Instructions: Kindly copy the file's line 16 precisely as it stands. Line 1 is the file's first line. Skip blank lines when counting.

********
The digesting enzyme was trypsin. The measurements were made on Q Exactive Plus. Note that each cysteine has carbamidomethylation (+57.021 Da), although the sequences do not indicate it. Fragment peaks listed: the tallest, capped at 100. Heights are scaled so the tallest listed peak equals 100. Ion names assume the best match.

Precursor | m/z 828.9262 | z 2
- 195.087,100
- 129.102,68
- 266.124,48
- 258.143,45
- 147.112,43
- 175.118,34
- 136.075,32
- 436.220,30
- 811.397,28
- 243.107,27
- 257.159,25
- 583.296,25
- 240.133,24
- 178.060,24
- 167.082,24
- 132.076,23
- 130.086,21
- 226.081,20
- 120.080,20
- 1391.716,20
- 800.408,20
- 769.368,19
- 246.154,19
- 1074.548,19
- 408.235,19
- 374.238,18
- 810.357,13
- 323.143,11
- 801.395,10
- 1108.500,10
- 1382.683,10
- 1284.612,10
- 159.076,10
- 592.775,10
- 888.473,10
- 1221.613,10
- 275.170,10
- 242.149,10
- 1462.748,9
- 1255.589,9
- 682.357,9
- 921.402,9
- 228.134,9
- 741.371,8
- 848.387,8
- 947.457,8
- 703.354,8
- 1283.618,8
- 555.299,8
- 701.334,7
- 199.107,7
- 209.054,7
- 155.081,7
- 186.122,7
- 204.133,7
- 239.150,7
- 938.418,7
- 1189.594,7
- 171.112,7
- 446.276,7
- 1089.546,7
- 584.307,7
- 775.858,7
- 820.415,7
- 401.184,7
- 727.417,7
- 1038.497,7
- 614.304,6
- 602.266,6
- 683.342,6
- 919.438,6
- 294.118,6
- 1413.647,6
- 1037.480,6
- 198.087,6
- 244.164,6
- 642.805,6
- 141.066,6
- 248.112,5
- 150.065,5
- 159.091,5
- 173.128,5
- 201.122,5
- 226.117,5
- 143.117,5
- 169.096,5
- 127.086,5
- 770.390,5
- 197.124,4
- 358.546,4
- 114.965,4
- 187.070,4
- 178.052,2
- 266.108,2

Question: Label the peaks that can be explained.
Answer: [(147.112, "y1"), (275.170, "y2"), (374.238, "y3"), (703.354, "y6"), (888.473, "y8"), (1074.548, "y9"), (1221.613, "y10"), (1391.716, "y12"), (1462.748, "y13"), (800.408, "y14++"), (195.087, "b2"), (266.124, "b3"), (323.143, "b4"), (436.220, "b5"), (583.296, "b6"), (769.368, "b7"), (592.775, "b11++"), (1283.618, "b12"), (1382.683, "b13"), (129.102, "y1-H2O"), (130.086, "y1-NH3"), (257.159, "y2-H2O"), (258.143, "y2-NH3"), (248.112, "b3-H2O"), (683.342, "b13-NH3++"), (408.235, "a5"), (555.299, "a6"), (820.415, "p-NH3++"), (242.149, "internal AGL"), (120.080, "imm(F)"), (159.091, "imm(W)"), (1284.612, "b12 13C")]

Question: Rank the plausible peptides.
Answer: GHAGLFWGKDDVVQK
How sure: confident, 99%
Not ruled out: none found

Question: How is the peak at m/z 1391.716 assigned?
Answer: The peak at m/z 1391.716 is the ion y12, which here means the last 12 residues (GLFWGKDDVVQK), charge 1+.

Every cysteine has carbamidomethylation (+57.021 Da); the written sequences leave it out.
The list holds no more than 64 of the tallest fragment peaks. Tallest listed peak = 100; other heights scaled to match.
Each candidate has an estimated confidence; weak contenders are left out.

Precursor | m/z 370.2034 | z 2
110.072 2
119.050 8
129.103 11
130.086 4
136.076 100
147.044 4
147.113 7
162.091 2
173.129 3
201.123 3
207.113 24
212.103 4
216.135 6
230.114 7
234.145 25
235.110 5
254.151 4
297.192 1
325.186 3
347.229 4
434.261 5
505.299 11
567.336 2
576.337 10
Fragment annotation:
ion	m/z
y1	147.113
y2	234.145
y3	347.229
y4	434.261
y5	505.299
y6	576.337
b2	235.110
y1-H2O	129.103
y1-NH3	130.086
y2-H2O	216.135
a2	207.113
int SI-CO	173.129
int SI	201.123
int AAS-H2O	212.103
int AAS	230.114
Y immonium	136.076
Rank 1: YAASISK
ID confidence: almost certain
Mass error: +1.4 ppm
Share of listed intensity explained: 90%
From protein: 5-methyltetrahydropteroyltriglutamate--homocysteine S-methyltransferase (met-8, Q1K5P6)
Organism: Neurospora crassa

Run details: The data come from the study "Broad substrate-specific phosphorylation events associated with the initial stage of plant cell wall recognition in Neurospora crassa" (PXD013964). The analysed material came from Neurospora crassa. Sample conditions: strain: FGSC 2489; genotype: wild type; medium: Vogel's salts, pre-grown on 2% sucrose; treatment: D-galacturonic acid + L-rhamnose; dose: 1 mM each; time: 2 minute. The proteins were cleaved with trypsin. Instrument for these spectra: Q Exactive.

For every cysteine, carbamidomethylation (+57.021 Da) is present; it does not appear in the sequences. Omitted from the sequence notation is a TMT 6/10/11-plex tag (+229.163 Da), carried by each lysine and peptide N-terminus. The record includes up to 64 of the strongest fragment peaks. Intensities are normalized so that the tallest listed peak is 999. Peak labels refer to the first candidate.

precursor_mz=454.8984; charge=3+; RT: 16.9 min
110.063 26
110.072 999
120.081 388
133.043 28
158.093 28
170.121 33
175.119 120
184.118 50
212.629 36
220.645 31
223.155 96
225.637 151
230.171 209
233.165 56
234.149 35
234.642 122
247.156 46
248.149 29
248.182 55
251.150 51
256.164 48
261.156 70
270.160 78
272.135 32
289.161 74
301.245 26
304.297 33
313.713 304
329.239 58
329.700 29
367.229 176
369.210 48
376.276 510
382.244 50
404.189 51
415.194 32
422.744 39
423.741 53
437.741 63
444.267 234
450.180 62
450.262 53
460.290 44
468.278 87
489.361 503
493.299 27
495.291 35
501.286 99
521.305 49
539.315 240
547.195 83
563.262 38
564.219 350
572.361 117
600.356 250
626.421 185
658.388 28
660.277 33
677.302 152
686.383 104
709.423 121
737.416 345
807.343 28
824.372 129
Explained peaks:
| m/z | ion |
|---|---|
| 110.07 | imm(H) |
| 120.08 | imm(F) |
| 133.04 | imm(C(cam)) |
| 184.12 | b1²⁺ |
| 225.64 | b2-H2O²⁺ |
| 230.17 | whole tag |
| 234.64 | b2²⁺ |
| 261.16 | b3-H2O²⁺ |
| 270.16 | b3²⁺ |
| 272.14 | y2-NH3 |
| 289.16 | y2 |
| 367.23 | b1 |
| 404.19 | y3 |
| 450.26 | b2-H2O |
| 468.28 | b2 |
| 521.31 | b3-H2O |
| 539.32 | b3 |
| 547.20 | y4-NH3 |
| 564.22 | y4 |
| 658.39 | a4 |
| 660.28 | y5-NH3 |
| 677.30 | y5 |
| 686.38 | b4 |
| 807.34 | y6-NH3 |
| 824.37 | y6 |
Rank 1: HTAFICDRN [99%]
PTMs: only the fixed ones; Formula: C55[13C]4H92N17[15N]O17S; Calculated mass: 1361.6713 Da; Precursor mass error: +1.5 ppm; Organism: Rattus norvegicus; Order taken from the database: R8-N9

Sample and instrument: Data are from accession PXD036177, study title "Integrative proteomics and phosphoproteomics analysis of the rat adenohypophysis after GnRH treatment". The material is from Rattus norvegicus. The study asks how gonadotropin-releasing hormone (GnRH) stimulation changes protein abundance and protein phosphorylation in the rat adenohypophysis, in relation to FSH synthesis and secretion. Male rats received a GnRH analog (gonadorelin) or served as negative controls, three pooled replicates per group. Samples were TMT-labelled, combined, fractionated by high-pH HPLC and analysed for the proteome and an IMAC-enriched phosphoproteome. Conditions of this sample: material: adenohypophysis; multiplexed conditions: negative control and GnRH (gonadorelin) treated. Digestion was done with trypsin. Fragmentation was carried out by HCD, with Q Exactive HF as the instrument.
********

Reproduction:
- 178.060,24